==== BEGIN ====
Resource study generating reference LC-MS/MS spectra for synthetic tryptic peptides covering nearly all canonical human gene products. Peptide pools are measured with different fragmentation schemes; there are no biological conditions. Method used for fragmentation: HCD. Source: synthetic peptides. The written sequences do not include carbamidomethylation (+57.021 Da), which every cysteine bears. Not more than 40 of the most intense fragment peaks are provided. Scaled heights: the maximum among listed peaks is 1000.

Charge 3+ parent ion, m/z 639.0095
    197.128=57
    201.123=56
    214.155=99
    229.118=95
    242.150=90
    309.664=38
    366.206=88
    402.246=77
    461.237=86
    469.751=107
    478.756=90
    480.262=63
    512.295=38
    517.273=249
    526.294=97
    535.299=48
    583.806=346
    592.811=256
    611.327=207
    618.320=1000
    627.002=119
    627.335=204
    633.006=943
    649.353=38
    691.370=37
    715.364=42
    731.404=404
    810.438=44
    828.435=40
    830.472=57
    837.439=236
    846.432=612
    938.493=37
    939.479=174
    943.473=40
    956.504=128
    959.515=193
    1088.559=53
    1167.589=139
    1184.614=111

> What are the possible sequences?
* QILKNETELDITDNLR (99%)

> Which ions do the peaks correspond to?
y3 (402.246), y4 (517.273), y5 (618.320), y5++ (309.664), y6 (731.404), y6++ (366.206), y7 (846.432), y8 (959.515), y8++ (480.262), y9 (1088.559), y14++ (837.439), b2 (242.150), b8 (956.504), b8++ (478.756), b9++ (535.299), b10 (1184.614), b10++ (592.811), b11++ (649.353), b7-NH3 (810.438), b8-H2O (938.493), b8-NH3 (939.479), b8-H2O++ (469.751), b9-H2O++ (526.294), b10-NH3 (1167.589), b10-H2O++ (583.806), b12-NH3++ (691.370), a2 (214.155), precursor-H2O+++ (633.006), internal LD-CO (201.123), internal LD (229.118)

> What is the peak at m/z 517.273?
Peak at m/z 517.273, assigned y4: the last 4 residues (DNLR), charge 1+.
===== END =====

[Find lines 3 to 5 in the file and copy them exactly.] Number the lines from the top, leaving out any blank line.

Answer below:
    197.128=57
    201.123=56
    214.155=99